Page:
For a long time gangs have been a West Coast phenomenon, but now we have them all over the East Coast too. We need to take measures to eradicate gangs.

I pretty much shit myself until I rolled the windows up.

Wednesday, October 10, 2007

Computer got away from me for a couple days there...I blame Ikea and a weather-shift related mild cold. But today I'm back in Long Beach CA...for work. Nice town, the LBC. How Warren G got lost here is any wonder to me. It's always beautiful and clear when I arrive...and generous! Ordered a cup of soup to go at the local cafe, and got a gallon-sized styrofoam cannister of root vegetables and squash cut only in half. For five bucks. It came with an empty hoagie ("bread on the side").

If anyone asks why, bigger is better for making fun of.

Speaking of ridicule, a friend wrote to me in response to my post about Adrian Tomine's Shortcomings. He said:

Ha! Reading this book made me remember all the uncomfortable moments I used to have when I was in a white/asian relationship. It was worse than reading old emails…

For reals, unnamed friend. For reals...

Kids These Days

LinkThe Economist. The only magazine on Earth that would call The Clintons, "kids."
Also, did they make Hillary look cross-eyed on purpose?

Kids These Days, btw. Great band. Not new or anything. I just happened to find out about them recently though. Check them out.

Thursday, October 4, 2007

Writing as if drunk-dialing

You ever go to a show or something and come home wanting to start a rock band? Alternately, do you ever read something and feel like your dick's been cut in half? That's what happened last night after I plowed through Shortcomings, aka Optic Nerve v. 9 to 11. It's funny what an omnibus will do for a comic book. It can make it prohibitively good.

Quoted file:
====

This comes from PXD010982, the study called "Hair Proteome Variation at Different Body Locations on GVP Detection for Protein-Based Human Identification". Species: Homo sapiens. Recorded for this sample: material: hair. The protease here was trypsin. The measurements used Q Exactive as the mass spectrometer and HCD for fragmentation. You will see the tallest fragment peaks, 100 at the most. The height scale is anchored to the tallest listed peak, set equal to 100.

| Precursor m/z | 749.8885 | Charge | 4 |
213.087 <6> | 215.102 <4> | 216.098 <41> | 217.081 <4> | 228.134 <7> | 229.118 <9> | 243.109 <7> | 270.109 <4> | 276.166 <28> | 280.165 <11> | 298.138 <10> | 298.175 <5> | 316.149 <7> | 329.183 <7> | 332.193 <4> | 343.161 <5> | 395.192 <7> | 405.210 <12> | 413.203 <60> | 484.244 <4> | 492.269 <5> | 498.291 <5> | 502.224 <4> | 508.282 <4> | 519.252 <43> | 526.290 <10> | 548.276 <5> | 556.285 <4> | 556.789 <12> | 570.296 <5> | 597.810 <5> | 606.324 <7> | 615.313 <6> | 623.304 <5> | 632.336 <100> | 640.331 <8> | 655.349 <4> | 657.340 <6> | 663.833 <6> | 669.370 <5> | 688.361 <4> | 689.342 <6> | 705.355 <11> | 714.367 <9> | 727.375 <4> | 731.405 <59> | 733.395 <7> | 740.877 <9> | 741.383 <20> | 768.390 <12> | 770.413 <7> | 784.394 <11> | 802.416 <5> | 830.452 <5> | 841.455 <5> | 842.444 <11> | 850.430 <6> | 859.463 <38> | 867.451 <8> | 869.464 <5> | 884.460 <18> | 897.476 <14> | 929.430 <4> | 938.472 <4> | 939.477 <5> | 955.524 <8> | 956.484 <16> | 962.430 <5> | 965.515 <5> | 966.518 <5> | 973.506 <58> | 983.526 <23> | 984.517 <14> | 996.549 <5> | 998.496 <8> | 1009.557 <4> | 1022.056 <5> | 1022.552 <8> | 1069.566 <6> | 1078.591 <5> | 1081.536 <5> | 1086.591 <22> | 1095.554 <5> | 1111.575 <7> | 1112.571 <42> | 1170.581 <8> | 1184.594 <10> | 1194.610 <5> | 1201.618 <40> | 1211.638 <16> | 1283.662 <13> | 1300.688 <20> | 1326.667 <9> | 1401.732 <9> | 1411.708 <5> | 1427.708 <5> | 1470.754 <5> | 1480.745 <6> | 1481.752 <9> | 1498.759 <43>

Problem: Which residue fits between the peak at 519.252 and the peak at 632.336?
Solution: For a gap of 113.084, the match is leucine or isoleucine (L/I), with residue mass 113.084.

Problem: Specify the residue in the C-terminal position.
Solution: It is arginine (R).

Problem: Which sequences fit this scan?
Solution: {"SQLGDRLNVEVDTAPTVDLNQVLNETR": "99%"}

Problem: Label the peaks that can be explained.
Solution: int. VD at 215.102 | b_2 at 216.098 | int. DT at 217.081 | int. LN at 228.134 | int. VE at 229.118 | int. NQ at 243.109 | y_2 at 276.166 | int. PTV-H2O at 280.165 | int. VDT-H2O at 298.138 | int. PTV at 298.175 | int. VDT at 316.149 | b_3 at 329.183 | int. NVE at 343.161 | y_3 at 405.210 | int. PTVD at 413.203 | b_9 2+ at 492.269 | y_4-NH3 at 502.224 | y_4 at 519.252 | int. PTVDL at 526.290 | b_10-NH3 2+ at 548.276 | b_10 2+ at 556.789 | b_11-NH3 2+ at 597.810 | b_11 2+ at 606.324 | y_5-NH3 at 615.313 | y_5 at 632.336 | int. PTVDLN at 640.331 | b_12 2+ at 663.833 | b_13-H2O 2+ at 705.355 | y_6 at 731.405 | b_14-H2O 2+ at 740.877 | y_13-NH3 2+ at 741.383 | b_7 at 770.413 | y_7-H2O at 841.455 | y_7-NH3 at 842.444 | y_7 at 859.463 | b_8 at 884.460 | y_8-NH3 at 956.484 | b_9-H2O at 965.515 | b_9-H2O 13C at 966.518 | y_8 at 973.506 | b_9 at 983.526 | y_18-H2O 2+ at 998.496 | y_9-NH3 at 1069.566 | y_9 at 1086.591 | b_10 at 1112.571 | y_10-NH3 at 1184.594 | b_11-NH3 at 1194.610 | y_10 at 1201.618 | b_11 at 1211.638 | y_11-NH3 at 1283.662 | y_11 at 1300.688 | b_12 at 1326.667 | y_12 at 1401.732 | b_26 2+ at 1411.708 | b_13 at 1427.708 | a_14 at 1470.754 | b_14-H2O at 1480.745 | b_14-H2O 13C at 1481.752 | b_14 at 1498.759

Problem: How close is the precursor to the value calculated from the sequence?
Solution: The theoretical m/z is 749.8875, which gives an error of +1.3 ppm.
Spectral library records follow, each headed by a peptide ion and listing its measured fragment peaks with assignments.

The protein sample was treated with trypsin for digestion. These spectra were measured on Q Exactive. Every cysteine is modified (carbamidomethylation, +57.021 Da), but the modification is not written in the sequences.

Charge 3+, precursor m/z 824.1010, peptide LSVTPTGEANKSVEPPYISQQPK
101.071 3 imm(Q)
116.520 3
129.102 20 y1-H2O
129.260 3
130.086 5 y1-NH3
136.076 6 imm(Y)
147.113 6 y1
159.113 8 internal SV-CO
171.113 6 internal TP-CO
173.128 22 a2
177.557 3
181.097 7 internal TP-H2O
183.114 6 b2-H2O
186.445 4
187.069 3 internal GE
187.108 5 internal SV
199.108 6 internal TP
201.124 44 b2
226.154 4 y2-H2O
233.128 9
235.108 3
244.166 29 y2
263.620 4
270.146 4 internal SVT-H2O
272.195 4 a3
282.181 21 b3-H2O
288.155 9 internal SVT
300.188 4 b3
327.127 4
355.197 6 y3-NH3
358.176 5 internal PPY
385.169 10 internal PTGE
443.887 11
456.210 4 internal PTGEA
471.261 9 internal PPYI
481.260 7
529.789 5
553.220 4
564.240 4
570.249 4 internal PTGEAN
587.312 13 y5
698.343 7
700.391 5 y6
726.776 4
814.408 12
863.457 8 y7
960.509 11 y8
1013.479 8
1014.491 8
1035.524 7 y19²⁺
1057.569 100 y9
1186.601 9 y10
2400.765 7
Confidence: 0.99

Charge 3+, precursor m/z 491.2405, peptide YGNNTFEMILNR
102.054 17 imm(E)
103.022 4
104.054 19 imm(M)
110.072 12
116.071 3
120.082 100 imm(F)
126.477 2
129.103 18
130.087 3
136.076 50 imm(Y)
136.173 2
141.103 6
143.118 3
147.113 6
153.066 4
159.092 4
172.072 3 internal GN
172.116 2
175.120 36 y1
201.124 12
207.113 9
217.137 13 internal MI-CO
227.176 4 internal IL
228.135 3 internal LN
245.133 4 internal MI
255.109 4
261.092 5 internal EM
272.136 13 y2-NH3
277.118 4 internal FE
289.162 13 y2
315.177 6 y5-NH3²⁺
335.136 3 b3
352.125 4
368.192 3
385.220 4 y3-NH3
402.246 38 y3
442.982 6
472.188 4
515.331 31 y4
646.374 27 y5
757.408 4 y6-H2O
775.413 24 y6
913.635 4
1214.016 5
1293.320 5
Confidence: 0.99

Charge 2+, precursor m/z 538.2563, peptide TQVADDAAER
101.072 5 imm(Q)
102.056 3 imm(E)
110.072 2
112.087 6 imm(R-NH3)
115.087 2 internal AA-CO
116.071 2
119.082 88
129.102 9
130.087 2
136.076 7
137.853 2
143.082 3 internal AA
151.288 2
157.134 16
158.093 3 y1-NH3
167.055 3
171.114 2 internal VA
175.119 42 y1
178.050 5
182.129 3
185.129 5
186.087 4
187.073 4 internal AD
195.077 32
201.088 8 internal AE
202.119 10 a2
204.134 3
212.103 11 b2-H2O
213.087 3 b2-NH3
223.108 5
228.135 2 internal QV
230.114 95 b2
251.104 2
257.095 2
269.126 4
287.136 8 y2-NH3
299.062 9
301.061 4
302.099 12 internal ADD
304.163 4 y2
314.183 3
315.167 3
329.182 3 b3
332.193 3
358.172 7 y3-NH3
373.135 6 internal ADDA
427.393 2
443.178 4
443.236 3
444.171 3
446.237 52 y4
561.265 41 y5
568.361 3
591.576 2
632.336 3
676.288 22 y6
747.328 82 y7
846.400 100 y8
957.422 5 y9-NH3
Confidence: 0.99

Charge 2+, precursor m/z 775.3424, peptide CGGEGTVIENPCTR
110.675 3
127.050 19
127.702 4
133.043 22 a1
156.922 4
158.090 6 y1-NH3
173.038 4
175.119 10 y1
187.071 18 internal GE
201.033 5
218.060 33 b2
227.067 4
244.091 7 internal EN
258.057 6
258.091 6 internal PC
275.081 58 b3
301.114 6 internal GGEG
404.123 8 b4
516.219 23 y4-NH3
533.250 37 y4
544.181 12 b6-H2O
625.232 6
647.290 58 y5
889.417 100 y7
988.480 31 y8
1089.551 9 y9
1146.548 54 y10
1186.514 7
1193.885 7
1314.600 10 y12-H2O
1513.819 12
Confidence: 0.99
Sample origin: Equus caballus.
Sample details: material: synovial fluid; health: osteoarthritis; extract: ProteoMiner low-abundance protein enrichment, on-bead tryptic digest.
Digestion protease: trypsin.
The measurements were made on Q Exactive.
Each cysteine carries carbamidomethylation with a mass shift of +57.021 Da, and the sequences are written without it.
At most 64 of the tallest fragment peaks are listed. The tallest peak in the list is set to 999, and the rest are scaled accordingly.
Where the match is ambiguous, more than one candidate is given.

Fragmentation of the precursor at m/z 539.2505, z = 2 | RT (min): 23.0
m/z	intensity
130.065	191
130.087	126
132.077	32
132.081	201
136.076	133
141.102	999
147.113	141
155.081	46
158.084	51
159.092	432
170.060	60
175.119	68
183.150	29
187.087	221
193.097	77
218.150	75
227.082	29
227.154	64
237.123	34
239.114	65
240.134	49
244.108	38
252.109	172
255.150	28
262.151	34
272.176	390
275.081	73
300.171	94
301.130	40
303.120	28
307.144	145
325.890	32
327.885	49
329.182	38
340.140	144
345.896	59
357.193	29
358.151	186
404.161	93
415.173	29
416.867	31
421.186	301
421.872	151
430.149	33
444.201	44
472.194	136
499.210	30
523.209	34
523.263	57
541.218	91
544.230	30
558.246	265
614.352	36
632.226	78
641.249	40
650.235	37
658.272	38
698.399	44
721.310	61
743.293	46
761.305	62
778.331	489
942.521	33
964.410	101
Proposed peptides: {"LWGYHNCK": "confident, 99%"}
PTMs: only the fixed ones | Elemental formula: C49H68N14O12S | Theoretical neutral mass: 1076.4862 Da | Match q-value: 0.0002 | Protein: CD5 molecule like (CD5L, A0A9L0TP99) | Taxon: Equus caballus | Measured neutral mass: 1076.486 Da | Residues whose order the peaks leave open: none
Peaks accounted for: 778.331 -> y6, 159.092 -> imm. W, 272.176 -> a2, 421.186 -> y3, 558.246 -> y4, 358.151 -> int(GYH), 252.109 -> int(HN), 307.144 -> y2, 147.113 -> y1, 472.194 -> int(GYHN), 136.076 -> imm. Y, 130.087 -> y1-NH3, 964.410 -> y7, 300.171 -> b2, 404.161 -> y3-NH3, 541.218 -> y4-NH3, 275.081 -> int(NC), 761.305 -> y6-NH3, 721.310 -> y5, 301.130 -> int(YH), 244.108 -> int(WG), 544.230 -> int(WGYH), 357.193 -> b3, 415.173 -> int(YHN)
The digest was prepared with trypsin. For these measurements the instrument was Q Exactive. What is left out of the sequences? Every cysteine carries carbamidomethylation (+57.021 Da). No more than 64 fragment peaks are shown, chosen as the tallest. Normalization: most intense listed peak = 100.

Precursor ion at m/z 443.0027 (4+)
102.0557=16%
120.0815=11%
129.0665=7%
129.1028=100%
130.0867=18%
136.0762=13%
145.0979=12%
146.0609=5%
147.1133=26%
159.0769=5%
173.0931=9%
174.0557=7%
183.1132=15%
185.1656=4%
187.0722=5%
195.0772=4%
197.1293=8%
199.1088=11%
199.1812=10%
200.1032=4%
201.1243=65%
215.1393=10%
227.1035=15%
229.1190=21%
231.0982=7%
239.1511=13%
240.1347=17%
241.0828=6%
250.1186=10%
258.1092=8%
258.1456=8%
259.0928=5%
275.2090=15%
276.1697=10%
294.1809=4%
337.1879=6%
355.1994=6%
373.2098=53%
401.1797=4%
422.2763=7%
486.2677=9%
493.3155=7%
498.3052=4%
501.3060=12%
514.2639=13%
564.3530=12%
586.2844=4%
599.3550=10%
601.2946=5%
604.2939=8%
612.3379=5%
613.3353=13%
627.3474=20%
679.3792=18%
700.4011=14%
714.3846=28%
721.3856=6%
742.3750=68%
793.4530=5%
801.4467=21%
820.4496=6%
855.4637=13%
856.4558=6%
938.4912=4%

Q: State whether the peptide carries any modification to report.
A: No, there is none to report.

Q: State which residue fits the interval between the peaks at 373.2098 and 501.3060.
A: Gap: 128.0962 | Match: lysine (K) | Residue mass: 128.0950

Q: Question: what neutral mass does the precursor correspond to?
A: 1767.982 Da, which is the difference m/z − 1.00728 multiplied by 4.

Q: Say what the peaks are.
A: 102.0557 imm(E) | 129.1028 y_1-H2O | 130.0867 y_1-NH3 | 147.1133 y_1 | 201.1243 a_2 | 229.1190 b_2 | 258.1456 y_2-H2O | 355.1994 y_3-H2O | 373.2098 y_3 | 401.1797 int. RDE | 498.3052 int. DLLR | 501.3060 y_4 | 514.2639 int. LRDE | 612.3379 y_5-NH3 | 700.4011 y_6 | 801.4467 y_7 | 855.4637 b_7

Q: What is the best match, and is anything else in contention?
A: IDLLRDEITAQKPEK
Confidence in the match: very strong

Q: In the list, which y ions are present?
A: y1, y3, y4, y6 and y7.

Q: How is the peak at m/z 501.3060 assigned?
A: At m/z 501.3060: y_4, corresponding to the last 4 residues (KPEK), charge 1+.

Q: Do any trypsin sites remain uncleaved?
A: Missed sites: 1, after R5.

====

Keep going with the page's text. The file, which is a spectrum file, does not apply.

So, Adrian signed his books last night in Brooklyn, and I got to see some old friends. Gotta say it's a little weird to be an industry outsider. You know, like I have to listen to everyone now (rolling eyes), instead of telling them what's wrong with Publishing These Days.

Meanwhile, I had lamented my "freelance writer" status to a fellow freelancer friend very recently, who quickly interrupted me with a disgusted shiver and said:

Take out the word "freelance." Just say "writer."

I sense soon I'll be one of those morons who when asked what I do will get all defensive and say something like, "Tch. Of course that's all you're interested in. MY STATUS (cue neck roll). I am (pause) just (longer pause) living..." (as I slowly tap my chest with a microphone grip fist and walk away shaking my head to some Junior Boys song playing in the background.)

If loving myself is wrong...I don't wanna be a writer.

Whatever man. The New York Times would never run a review of dick-halving works of art. Point is, A. Tomine is on to something. Go get this book and start arguing about white-asian dating already.

Wednesday, October 3, 2007


Editorial update: It's "banh mi"! Not banh minh! Thanks for the correction, folks.

The other day I got banh minh at a local Vietnamese shop, and two things happened.

One: I picked up an issue of Cosmopolitan to read while waiting for my order, and in it was a thumbnail photo of a pretty tool-ish looking man quoted as saying:

I like a chick with self-confidence.

I thought, "why didn't they edit 'chick'?" I mean, I use the word all the time, but there's so many things wrong with that sentence. "Chick" just took all the power out of his statement, making it funny at best.

Two: I told someone later that I had had banh minh for lunch. He responded, "you mean Vietnamese sandwich?" but for the Nip on my shoulder, I wanted to inculcate "banh minh," and insisted on calling it thus, reasoning:

If I'd had a burrito you wouldn't say, "you mean a Mexican wrap?" would you?

Of course one problem is that banh minh isn't nearly as ubiquitous as a burrito (case in point - burrito doesn't get the spell-check red squiggly line). But I got to thinking, we can say sushi, kim chi, and even baba ganoush. Why can't we say banh minh?

On the other hand, I don't even know what to call Korean barbeque other than "Korean barbeque" and I always order papaya salad, not som tum. What gives?

I like a chick with soi-confiance.

Chamillionaire's onto something

This reads more like The Onion than The Village Voice:

There have been stories about the NYPD's Hip-Hop Cops[....]But who has seen these cops, except for the rappers they've tailed?
It was a rare treat when members of the phantom unit materialized outside the West Village club S.O.B.'s on September 18. After a concert thrown by, two men in their thirties accosted an up-and-coming rapper and told him to come with them. When he resisted, he says, the men—one white, one black—flashed badges and identified themselves as members of the "hip-hop police."